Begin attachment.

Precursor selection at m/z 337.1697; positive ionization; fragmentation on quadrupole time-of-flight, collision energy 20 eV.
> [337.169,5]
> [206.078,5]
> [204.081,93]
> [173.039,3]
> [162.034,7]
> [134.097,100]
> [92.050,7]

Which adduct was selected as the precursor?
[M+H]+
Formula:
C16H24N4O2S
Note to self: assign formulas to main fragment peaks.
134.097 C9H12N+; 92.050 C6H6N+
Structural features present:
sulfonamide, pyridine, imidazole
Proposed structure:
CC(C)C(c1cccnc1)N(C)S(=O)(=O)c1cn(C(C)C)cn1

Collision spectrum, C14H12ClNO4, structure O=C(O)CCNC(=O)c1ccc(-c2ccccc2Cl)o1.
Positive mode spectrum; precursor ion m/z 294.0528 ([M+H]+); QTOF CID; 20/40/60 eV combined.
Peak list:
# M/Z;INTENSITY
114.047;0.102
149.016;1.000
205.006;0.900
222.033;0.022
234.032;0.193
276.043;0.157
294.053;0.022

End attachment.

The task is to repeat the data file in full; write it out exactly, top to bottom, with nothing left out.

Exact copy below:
Precursor selection at m/z 337.1697; positive ionization; fragmentation on quadrupole time-of-flight, collision energy 20 eV.
> [337.169,5]
> [206.078,5]
> [204.081,93]
> [173.039,3]
> [162.034,7]
> [134.097,100]
> [92.050,7]

Which adduct was selected as the precursor?
[M+H]+
Formula:
C16H24N4O2S
Note to self: assign formulas to main fragment peaks.
134.097 C9H12N+; 92.050 C6H6N+
Structural features present:
sulfonamide, pyridine, imidazole
Proposed structure:
CC(C)C(c1cccnc1)N(C)S(=O)(=O)c1cn(C(C)C)cn1

Collision spectrum, C14H12ClNO4, structure O=C(O)CCNC(=O)c1ccc(-c2ccccc2Cl)o1.
Positive mode spectrum; precursor ion m/z 294.0528 ([M+H]+); QTOF CID; 20/40/60 eV combined.
Peak list:
# M/Z;INTENSITY
114.047;0.102
149.016;1.000
205.006;0.900
222.033;0.022
234.032;0.193
276.043;0.157
294.053;0.022